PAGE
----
News from Salem: Can we just adjourn already?

Well, we’re nearing the end of the 2015 session of the Oregon Legislature, and I think it’s fair to say it’s going to shake out as a disappointing session for the environmental community. Sierra Club staff have been closely tracking bills and meeting with legislators in Salem to advocate for clean, renewable energy, wildlife protection, our state forests, and more.

state capitol

But in short, it’s been a lot of work, with not much to show for it in terms of real conservation accomplishments. We’ll have a full rundown post-session, but here’s a quick summary of some of the work we’ve been doing in our state capitol:

  • Clean Fuels Program: If you’ve paid any attention at all to the news recently, you’ve likely heard the saga of the near-repeal of the Clean Fuels Program. Extending the sunset on Oregon’s Clean Fuels Program – which would reduce greenhouse gas emissions from Oregon’s transportation sector by 10% over the next decade – was one of the Oregon Conservation Network’s Priorities for a Healthy Oregon. Though it was the subject of much contention, the bill finally passed earlier this session and has been one of the few environmental victories in 2015. Unfortunately, it got wrapped up in partisan squabbling over a transportation package and was very nearly snatched away from us. While it is not a perfect program and is merely a first step toward solving our climate crisis, having it repealed would have been a real setback for the environmental community. Luckily, as of today, that effort appears to have stalled and the Clean Fuels Program is likely safe for now.
  • Toxic-Free Toys: Senate Bill 478, the Toxic Free Kids Act, will protect kids from exposure to toxics in children’s products by requiring manufacturers to notify health officials when children’s products sold in Oregon contain chemicals of concern, and then to phase out those chemicals for three product categories. The bill passed out of the Ways and Means Committee just this week and the prospects seem good for its passage.
  • Coal to Clean Energy: One of our biggest priorities coming into session – and another of the Oregon Conservation Network’s priorities – was our Coal-to-Clean package. Senate Bill 477 and House Bill 2729 would have moved Oregon’s investor-owned electric utilities – Pacific Power and PGE – off coal by 2025 and required that the replacement power for coal was largely renewable energy like solar and wind. And even though Oregonians overwhelmingly support the idea of getting coal out of our energy mix, and even though many legislators were initially on board with the proposal, the legislation died in committee. We were quite disappointed with that outcome and hope to bring these concepts back in the future, as we are committed to finding the right path to reach the broader goals of transitioning off coal to clean energy.
  • Solar and other clean energy: We’ve also worked on a number of other bills related to clean energy that remain alive in the 2015 session. House Bill 2447 will extend the very successful Residential Energy Tax Credit for home solar energy. HB 2632 would help to incentivize the creation of utility-scale solar power in the state. These solar energy bills are currently still moving through the legislative process and have the potential to be positive steps in the right direction if they can pass.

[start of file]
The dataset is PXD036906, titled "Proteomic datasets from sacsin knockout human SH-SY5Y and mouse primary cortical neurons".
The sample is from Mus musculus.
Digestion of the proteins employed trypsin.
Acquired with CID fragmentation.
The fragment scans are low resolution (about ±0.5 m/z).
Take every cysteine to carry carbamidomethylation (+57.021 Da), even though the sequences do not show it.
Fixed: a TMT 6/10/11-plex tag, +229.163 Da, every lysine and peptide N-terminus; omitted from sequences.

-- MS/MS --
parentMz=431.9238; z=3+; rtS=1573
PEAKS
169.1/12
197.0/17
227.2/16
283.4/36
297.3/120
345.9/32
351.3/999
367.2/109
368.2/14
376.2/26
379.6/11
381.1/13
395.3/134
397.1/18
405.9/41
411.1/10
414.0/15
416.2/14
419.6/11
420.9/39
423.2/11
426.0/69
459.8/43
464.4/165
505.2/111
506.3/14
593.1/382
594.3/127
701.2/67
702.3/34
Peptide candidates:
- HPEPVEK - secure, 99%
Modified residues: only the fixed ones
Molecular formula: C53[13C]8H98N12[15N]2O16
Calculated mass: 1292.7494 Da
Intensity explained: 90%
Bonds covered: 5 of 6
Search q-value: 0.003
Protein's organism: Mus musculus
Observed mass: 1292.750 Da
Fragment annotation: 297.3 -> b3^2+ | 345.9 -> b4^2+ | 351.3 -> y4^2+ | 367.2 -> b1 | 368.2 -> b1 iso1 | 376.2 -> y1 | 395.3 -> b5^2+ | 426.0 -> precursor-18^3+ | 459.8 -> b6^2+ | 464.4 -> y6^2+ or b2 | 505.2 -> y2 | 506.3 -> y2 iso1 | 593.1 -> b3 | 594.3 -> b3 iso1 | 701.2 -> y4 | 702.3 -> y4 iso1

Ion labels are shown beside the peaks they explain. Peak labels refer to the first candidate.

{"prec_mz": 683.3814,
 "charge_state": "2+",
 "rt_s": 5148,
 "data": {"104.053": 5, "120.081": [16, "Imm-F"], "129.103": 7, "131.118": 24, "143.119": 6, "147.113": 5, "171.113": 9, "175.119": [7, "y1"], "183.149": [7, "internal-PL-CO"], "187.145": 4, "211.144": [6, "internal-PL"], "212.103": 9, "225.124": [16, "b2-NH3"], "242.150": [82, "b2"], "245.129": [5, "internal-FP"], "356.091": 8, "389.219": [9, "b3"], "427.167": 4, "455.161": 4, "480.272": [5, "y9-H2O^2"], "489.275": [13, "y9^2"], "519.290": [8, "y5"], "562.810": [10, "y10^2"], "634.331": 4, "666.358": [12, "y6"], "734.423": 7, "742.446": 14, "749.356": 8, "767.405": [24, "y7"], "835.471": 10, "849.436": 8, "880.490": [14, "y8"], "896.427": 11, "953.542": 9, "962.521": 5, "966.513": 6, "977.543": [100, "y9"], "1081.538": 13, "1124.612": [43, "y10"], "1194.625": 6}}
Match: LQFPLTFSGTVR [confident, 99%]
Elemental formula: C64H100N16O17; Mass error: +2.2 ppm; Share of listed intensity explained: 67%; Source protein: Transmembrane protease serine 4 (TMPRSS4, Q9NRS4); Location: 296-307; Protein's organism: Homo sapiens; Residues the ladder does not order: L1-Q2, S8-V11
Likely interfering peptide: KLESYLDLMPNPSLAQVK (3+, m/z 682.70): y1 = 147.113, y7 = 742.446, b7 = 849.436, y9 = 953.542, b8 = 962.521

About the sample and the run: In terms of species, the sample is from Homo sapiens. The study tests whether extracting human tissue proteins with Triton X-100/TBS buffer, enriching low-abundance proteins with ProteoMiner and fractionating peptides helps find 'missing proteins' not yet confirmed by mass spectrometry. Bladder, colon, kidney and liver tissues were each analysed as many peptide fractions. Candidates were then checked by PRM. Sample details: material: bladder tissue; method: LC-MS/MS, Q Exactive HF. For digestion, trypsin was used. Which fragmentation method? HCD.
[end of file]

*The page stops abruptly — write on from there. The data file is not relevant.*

In addition, several bills relating to limiting or putting a price on carbon were introduced this session. House Bill 3470 – which would create a “cap and delegate” program similar to California’s – is the only one that remains alive. We’ll continue to monitor and support this legislation.

  • Elliott State Forest: The Sierra Club played a leading role in the coalition that got the Elliott State Forest designated as an OCN priority. As a process within the Department of State Lands (DSL) plays out to determine the ultimate future of the Elliott, we were working in the legislature to set up a process by which such a solution could be implemented. But the trust land transfer program we and Rep. Tobias Read were working to establish with HB 3474 died in committee on the bill deadline day. On the bright side, we were pleased to see the demise of HB 3533, which would have given the State Land Board and DSL license to sell off parcels of the Elliott to the highest bidder. We hope to be able to bring legislation in a future session to help reach a good solution for the Elliott.
  • Defending Wildlife: Just two weeks into the 2015 session, we saw renewed attacks on Oregon’s wildlife. House Bills 2050 and 2181 were two of the many introduced bills that would have allowed counties to opt out of a statewide ban on the practice of hunting cougars with dogs. Thankfully, those bills – along with a bill that would have prohibited the Oregon Fish and Wildlife Commission from including the gray wolf on the list of threatened or endangered species – died in committee and we seem to have mostly escaped any mischief on wildlife issues.
  • Suction Dredge Mining: One other bill we were supporting was Senate Bill 830, which would have taken steps to improve the regulation of suction dredge mining in our state. In addition to putting a cap on the total number of suction dredge mining permits, SB 830 would have placed limitations on mining – both in-river and on uplands – where it would undermine Oregon’s investment in habitat restoration for salmon and other critical species. The bill seems to have died late in session, but we plan to work with partners to bring back similar legislation in the 2016 session.

We’ll keep plugging away these last few weeks in Salem and will see where we end up. But we can’t do it without you, so stay tuned for ways to get involved and help pass good legislation to protect the Oregon we all love.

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